For all of you that were in high school, middle school or college during the fateful Twilight years of 2006-2010 (I’m talking about the early days, back when it was still just a cult favorite) then I’m sure you come down on one side or the other about the vampires that fatefully impugned the American consciousness.
You either hate twilight as an example of the ruin of American literature that plays to young and impressionable adults, or you admire it for its obvious magnetism and thematic appeal. The two sides are drawn in the sand, but their subtext is much more interesting. There’s been a lot of talk now about defending Twilight because it offers a common thread for young American girls, an opening of dialogue about burgeoning sexuality and maturing in a modern age.
Twilight is a perfect example of modern fame insanity- a story that plays to the inner thoughts of the mind’s wandering, a voice from the imaginary that manifests in the supernatural. Twilight speaks to people because all its characters are just shrouded of examples of the people we are most familiar with- and its ending is, in a twisted way, the one we wish most for. The stratospheric renown that has come from the movies is just the icing on the cake for Stephanie Meyer. The movies, at least for me, tell us a lot less about ourselves than the books- onscreen Twilight is just a fictionalized love story featuring a couple who never sleep and play baseball really fast. Something, a large something, is missing from it.
Let’s be clear- I don’t like Twilight. I think it is a good example of the tragedy of the insecurity of young girls, and the understanding that that insecurity can only be resolved through the love of an omnipotent man. Bella lacks confidence, poise, and adaptability, but these things are circumvented by the men she becomes involved with. Edward and Jacob are her protectors, and they “save” her from the horrors of being alone and in the shadows. The fact is, for all her supposed success that Bella never actually grows up.
Contemporary young adult writers need to be aware of the impact they have on the molding of young minds- and the extent that this impact has. Books that have heroines like Bella are showing girls what they are supposed to want most from life, and how they are supposed to get there. Once Bella and Edward are married, Edward “permits” the two of them to have sex- and in doing so severely injures Bella. When he sees what he has done, Edward says he won’t indulge again until he makes her a vampire- but Bella pushes him. She wants to sleep with him again- wants him to monstrously overpower her in the bedroom, leaving her with pock-marked bruises all over. Meyer puts Bella in the losing position every time- she gets hurt, and then is supposed to want that pain again. It’s possible that I’m simplifying the implicit BDSM- but I don’t care. These books are designed for teenage girls, and the last thing they should be reading is about is a woman who always loses out sexually. In culture today, the space for talking about sex in a realistic, mentoring sort of way is still very small. One of the main areas it flourishes in is contemporary fiction- and it is the responsibility of those writers to try to approach it from a feminist or at least a sexually equalized standpoint.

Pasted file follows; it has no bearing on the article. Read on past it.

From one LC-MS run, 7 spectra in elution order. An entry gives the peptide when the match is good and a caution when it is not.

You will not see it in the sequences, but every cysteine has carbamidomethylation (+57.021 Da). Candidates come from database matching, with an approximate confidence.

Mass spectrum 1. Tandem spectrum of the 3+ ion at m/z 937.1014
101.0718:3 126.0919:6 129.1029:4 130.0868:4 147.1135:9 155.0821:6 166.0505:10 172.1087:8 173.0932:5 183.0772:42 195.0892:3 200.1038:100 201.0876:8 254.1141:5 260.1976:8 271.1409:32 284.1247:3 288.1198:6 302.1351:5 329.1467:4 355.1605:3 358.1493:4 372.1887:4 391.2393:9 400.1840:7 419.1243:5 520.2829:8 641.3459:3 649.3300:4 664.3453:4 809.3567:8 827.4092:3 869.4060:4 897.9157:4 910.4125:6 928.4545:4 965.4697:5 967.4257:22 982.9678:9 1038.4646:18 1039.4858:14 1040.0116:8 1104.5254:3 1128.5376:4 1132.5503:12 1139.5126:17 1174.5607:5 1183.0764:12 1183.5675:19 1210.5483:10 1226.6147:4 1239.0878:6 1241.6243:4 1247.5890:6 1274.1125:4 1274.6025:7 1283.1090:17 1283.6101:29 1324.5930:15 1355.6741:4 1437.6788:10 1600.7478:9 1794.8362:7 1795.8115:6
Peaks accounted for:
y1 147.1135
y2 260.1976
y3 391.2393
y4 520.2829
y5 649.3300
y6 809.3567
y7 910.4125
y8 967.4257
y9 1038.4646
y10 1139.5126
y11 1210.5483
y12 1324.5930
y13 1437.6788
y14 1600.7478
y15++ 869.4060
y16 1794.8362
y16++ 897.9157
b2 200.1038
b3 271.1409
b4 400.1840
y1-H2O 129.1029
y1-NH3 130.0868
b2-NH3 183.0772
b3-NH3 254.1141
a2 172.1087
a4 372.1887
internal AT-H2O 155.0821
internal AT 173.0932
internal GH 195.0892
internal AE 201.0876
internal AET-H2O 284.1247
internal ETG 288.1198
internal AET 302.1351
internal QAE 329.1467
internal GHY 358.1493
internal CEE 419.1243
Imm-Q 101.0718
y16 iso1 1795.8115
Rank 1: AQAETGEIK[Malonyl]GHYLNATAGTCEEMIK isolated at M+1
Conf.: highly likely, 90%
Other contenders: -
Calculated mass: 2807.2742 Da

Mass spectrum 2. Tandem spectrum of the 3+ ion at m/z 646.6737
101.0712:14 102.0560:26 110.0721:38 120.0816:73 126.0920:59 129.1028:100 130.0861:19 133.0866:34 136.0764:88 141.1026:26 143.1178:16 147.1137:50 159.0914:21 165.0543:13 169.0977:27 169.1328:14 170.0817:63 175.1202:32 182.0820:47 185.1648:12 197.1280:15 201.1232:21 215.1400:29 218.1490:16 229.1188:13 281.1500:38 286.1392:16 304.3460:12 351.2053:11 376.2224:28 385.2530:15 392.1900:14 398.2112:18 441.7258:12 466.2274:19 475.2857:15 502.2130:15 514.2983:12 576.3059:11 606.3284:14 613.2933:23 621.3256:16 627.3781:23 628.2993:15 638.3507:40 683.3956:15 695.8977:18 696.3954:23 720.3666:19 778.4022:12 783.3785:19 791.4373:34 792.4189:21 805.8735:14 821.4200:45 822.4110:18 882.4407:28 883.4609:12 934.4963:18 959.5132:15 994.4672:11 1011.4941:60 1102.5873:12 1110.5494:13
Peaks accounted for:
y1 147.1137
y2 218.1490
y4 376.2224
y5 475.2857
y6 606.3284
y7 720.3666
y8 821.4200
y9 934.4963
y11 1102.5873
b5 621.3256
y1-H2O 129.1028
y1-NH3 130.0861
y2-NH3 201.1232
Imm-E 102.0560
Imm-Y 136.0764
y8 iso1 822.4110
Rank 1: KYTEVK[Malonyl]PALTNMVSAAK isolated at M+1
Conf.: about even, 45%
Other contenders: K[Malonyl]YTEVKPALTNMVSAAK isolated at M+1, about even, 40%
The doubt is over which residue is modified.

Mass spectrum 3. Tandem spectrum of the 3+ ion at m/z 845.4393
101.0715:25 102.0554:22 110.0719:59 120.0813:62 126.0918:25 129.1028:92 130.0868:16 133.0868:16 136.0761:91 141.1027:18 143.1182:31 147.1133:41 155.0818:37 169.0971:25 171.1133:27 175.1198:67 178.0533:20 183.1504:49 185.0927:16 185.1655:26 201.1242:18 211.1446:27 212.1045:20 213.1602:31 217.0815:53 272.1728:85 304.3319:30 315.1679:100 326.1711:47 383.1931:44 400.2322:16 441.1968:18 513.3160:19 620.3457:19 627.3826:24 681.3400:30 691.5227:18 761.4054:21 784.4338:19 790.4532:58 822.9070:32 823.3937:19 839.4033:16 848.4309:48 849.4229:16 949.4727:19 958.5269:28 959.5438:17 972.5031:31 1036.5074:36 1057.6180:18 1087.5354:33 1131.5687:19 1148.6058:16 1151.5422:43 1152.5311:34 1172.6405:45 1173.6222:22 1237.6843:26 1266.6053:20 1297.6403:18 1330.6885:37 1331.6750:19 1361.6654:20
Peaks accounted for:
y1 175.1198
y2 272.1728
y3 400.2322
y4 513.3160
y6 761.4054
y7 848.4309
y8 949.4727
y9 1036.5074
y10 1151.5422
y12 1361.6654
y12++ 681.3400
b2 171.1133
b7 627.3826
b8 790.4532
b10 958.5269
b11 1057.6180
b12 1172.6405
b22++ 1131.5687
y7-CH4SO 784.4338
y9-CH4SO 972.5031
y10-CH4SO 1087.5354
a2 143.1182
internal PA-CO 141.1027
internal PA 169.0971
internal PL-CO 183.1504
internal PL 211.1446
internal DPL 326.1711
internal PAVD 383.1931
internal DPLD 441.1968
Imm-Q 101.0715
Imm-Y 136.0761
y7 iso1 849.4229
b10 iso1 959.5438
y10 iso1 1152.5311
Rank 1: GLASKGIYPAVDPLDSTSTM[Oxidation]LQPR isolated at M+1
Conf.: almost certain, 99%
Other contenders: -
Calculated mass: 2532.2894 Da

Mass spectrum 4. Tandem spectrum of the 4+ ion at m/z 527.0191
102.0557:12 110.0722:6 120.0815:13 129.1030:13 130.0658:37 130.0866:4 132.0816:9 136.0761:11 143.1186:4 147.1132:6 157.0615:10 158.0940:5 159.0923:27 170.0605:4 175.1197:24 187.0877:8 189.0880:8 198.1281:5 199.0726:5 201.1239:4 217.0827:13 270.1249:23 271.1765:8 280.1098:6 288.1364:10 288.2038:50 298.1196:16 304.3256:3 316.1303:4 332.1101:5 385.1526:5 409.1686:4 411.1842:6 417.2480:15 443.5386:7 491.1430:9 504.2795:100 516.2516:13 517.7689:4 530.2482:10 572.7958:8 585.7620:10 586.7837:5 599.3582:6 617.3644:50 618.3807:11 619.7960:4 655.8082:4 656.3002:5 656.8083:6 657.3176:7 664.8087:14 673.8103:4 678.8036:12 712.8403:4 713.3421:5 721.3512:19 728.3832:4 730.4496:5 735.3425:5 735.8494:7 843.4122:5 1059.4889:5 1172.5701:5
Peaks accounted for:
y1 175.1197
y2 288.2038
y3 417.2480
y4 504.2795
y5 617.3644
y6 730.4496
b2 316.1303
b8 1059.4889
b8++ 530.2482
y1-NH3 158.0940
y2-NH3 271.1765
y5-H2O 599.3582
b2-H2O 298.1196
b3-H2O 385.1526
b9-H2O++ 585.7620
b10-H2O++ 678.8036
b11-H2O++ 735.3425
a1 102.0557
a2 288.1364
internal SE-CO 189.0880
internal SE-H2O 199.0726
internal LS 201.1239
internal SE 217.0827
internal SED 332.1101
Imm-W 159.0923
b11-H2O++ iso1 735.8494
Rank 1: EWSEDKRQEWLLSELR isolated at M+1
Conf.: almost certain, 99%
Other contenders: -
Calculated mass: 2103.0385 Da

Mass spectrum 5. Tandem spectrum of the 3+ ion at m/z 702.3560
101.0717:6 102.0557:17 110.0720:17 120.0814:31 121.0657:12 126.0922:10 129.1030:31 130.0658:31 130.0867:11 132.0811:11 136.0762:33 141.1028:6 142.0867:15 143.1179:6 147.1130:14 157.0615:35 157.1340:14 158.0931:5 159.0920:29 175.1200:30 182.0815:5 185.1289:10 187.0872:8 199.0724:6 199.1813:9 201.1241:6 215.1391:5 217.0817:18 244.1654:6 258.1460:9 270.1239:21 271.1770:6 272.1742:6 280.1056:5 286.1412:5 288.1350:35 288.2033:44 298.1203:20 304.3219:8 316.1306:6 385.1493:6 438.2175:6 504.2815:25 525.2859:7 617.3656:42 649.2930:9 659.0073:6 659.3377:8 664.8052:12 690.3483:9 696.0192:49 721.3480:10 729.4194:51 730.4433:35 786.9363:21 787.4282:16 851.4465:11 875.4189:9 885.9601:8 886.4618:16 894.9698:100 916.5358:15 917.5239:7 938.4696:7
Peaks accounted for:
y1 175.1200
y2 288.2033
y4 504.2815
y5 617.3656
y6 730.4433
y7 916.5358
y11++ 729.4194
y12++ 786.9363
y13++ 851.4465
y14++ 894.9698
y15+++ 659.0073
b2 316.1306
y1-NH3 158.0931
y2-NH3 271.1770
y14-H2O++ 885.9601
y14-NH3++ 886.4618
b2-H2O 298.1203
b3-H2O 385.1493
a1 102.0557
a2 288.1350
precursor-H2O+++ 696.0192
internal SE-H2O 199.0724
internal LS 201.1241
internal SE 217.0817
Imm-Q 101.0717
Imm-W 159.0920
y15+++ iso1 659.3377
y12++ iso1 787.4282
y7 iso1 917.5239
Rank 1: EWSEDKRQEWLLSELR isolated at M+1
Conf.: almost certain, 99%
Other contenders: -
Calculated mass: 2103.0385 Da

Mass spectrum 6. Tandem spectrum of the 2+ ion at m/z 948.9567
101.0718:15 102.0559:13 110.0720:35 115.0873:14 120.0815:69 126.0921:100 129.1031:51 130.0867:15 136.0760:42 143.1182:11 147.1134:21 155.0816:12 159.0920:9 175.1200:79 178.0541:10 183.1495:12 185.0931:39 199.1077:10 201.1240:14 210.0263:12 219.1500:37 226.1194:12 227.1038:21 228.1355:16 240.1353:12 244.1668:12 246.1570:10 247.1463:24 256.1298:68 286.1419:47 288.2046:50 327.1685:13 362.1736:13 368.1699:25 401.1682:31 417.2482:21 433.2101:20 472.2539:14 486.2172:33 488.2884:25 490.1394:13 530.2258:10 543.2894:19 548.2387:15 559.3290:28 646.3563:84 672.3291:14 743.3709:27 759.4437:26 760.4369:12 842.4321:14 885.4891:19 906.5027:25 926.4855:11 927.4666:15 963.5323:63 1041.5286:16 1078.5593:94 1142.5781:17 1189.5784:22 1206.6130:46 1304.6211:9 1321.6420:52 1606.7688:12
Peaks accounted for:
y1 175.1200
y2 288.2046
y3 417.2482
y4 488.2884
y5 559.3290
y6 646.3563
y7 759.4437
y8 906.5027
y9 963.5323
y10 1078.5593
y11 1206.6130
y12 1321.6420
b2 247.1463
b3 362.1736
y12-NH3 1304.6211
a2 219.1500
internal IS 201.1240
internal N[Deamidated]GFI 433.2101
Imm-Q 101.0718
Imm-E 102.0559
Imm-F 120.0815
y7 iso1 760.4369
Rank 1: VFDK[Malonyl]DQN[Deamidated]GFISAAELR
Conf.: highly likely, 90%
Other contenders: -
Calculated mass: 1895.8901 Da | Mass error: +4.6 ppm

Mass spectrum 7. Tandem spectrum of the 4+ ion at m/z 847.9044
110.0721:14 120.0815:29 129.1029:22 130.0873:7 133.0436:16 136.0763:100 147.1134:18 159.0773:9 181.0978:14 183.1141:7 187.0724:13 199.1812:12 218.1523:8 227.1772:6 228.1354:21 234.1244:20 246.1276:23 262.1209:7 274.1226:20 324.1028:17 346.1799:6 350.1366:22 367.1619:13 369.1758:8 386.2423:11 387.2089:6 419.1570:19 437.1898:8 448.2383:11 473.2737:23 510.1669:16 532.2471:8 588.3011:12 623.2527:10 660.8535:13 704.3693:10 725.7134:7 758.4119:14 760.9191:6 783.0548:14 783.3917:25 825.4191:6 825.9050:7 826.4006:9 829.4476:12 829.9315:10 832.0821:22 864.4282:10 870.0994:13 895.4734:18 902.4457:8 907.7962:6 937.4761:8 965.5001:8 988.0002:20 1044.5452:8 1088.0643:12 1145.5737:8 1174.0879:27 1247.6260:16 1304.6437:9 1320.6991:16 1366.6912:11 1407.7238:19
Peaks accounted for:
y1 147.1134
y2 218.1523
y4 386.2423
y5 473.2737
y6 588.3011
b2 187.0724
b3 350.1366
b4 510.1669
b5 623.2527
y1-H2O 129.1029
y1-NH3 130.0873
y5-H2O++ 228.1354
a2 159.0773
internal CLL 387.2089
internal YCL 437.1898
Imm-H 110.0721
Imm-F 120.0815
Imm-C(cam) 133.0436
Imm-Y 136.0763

I read Twilight when I was 14-I finished all the books in three days. I was captivated by the weaving narrative between the supernatural and everyday- I felt like Bella was every girl waiting to be the exception, to be the lucky one. I always thought the prose itself was laughable- but I had a weird comraderie with Bella. I wanted to be “saved”, just like Bella was- I just didn’t realize back then that her salvation was also her character’s metaphorical death.